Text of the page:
Are these payments required to implement the higher interest rates the Bank wants for its monetary policy? No. It is widely understood in central banking that what is required is only that the marginal reserves in the system are paid the interest on reserves. The government doesn’t need to compensate all the reserves a bank holds. It just requires that the marginal pound of reserves that a bank holds would receive this compensation. This “tiering” approach has been used by both the Bank of Japan and the ECB, albeit in the context of negative interest rates, so that only some of the reserves that banks held with them were subject to the negative rates. But the logic that it was the marginal reserves that mattered for market rates worked perfectly.
The idea that central banks do not need to compensate all reserves may not have been discussed much in the context of the “black hole” but it is hardly a radical and dangerous idea. Former Bank of England Deputy Governor, Sir Paul Tucker, a pillar of the international central banking establishment, has proposed tiering in a recent paper, arguing the fiscal savings could be £30 billion and £45 billion over the next two budgetary years. These are large figures and would account for a big fraction of the tax increases and spending cuts being considered.
Some argue that failing to pay interest on reserves amounts to a tax on the banking sector. I don’t think this is correct. Taxes are deducted from income earned or wealth held and this policy does neither of these things. Banks holding an asset that doesn’t receive any compensation may reduce their profits but central banks have long adopted policies that either boost or reduce bank profits and these have never been labelled fiscal policies. At the end of the day, however, if the failure to compensate all reserves means bank shareholders lose money or depositors earn a lower interest rate on deposits, then there are strong arguments that these outcomes would represent a fairer way to stabilise public finances than the other options being considered.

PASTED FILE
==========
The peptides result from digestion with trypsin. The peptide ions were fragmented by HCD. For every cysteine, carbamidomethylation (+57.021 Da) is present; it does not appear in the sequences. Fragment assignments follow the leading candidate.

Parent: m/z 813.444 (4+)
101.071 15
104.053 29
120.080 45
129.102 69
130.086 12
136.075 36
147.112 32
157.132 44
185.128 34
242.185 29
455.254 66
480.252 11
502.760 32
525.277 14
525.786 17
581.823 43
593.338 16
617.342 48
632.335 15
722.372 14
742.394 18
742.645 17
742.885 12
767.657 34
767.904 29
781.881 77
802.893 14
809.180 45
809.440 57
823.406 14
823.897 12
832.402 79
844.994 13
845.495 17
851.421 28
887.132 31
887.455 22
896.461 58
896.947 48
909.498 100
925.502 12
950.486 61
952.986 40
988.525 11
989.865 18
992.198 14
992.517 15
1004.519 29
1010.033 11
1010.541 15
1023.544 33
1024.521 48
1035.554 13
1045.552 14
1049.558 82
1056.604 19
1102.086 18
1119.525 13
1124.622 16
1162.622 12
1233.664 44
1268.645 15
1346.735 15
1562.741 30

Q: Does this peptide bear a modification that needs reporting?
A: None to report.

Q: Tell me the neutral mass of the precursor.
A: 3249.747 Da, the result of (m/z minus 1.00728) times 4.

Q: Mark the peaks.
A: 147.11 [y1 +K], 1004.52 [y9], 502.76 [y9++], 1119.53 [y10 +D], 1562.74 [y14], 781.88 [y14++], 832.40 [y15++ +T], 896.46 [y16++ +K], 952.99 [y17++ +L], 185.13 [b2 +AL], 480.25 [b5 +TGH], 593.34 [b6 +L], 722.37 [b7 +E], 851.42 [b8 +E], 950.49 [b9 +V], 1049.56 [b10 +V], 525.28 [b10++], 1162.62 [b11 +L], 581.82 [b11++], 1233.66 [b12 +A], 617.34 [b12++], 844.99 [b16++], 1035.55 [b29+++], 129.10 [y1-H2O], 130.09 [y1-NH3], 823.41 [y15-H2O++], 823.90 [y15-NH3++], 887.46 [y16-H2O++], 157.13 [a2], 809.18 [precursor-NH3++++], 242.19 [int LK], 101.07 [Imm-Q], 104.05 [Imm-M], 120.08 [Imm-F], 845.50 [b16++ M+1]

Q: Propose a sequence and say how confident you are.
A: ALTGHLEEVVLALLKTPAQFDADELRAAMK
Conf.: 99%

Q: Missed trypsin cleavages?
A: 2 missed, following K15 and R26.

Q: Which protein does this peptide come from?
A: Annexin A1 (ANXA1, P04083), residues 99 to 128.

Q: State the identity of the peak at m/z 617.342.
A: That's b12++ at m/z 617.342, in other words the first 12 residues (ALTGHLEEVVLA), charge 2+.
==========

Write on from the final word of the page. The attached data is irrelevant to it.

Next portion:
Rather than argue that introducing tiering would be the Bank of England stepping into fiscal policy, I would describe this issue in a different way. Interest on reserves is a monetary policy. It was introduced to allow central banks to set specific levels of market interest rates and thus meet their inflation target goals. However, central banks are public bodies and there is no public policy case for central banks to spend public money if it does not actually help the central bank meet its specified objectives. Because compensating only reserves above a specific level works to allow central banks to meet their monetary policy objectives, there is no monetary policy rationale for compensating all reserves. In other words, deciding to pay interest on all reserves is the Bank of England stepping into fiscal policy, rather than sticking to its monetary policy mandate.
There Are Alternatives
It has been a whirlwind few weeks and there are several compelling moral narratives that have convinced many that the UK needs to implement an extremely harsh budget. Covid and energy packages surely must be paid for. The sins of Truss and Kwarteng’s profligacy surely must be atoned for. Sensible fiscal rules surely must be obeyed. The costs of Brexit must surely be finally faced up to. And the Bank of England’s independence surely rules out any discussion of its policies being altered because of their fiscal implications.
The reality, however, is that the UK’s public debt position is in the middle of the international pack and there are almost no discussions in other countries with similar debt levels of the need for a new round of austerity. And if the UK government wants to reduce its fiscal deficit, it is reasonable to ask whether payments that benefit bank shareholders and depositors should be protected while cuts are made to public services that are already threadbare.
Coda: Since I wrote this yesterday, I have read these (much shorter) pieces by Giles Wilkes and Duncan Weldon that cover some similar ground. (Hat tip to Stephen Bush’s excellent Inside Politics newsletter.) I think I agree more with Duncan than Giles but both are worth a read if you’ve made it this far.